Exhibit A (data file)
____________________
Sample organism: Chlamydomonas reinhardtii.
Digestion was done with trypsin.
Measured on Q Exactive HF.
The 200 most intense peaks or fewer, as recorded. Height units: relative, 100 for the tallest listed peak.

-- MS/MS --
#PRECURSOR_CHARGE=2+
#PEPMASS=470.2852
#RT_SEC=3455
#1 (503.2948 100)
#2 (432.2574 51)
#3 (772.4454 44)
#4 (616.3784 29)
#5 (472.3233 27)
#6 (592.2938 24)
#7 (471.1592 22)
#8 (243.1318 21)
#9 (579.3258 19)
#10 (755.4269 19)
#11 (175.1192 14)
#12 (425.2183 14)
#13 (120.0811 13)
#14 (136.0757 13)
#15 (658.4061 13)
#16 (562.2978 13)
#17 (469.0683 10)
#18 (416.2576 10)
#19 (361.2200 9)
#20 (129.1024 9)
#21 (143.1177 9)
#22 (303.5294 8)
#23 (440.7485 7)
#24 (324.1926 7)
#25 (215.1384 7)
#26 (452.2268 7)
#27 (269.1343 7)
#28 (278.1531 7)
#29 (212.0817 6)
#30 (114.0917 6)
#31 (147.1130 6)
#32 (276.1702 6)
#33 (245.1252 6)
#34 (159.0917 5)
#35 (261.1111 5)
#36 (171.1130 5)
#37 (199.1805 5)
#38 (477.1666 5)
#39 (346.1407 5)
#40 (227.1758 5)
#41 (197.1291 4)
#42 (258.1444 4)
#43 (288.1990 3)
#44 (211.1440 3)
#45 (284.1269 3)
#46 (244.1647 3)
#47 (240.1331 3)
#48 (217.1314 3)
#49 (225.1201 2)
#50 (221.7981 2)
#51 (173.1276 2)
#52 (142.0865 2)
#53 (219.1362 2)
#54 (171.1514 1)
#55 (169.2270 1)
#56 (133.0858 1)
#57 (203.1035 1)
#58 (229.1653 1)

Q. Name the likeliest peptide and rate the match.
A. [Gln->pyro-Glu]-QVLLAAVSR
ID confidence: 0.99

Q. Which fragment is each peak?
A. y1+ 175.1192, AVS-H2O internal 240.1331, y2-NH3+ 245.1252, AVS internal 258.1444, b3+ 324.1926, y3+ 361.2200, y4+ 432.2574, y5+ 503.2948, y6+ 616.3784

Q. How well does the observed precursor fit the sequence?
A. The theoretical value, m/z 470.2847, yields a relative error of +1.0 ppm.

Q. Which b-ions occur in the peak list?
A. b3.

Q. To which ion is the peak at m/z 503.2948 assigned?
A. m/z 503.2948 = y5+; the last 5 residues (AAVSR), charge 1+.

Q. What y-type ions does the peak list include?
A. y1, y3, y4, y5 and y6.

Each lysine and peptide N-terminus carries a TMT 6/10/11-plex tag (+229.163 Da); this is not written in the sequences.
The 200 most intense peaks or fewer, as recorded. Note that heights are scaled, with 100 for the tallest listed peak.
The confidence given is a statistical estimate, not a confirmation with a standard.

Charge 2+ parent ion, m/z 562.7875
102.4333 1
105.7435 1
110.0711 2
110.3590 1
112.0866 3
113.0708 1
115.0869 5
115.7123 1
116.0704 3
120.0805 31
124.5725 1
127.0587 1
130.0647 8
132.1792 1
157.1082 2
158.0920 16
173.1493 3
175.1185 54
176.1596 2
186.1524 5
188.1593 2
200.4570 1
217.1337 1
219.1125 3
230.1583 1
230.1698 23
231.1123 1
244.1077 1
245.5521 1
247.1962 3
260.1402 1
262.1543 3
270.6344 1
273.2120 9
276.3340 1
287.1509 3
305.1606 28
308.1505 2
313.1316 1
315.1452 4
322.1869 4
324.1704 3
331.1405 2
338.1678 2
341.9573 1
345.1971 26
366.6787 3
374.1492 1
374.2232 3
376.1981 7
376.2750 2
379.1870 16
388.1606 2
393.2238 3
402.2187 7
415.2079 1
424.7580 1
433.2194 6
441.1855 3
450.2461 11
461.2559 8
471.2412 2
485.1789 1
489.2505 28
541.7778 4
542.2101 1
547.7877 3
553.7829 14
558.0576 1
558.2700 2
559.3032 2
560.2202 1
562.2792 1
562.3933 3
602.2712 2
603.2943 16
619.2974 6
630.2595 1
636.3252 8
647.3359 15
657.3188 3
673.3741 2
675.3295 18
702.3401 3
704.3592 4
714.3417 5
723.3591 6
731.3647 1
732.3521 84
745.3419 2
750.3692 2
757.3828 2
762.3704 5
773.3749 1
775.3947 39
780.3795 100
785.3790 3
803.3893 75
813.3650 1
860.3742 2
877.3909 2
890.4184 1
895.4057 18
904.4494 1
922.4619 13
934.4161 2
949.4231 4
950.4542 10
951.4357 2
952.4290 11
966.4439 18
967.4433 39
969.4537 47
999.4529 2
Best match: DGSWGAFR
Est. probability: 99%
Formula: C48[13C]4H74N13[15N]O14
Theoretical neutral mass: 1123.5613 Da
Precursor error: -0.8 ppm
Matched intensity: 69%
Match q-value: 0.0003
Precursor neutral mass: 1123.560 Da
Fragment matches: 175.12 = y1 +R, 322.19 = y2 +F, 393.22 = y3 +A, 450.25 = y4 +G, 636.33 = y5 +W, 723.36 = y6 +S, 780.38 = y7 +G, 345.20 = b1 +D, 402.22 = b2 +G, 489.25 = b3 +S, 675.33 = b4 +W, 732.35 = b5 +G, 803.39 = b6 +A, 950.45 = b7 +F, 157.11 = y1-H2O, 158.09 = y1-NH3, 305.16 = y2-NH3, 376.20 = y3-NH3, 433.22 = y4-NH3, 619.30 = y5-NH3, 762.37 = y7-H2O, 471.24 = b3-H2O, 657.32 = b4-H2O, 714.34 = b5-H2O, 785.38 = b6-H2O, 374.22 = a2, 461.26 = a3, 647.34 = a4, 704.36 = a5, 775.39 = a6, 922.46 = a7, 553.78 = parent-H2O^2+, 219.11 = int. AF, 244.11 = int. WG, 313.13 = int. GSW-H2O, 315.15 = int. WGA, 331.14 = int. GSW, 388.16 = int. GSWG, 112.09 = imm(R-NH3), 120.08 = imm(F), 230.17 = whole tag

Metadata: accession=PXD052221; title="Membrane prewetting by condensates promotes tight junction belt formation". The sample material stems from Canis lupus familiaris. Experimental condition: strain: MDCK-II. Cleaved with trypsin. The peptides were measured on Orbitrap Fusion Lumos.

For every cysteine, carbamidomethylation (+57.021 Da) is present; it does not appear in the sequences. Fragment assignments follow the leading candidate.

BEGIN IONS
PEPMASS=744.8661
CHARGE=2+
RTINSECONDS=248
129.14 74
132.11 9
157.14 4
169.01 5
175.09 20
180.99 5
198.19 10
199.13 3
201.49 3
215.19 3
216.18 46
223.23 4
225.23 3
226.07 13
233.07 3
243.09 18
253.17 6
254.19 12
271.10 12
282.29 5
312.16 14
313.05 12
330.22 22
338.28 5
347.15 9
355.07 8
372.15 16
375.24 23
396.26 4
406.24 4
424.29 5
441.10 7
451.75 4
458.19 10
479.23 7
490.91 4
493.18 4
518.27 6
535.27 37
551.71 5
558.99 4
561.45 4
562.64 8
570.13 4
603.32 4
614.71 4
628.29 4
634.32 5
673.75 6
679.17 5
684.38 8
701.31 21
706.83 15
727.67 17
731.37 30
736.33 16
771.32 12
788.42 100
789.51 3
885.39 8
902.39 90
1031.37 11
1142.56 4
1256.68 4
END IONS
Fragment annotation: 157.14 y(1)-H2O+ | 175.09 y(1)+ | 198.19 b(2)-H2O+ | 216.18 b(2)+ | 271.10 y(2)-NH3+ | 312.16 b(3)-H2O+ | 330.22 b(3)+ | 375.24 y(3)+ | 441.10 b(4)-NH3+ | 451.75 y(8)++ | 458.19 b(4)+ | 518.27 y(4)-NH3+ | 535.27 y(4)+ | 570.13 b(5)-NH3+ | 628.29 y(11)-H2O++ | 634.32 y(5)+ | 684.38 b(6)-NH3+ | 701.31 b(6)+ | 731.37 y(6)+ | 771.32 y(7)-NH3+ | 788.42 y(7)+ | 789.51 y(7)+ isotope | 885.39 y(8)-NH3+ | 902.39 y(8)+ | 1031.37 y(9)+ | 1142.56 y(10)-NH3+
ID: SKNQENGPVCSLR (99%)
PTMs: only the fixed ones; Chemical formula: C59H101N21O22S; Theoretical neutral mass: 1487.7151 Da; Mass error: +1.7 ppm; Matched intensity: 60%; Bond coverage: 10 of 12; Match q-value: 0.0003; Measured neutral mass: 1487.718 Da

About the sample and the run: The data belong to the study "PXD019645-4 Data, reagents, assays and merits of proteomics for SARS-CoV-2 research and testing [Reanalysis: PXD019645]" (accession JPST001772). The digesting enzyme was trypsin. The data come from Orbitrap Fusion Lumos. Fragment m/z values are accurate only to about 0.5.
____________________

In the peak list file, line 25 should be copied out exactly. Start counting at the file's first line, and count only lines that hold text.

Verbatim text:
#17 (469.0683 10)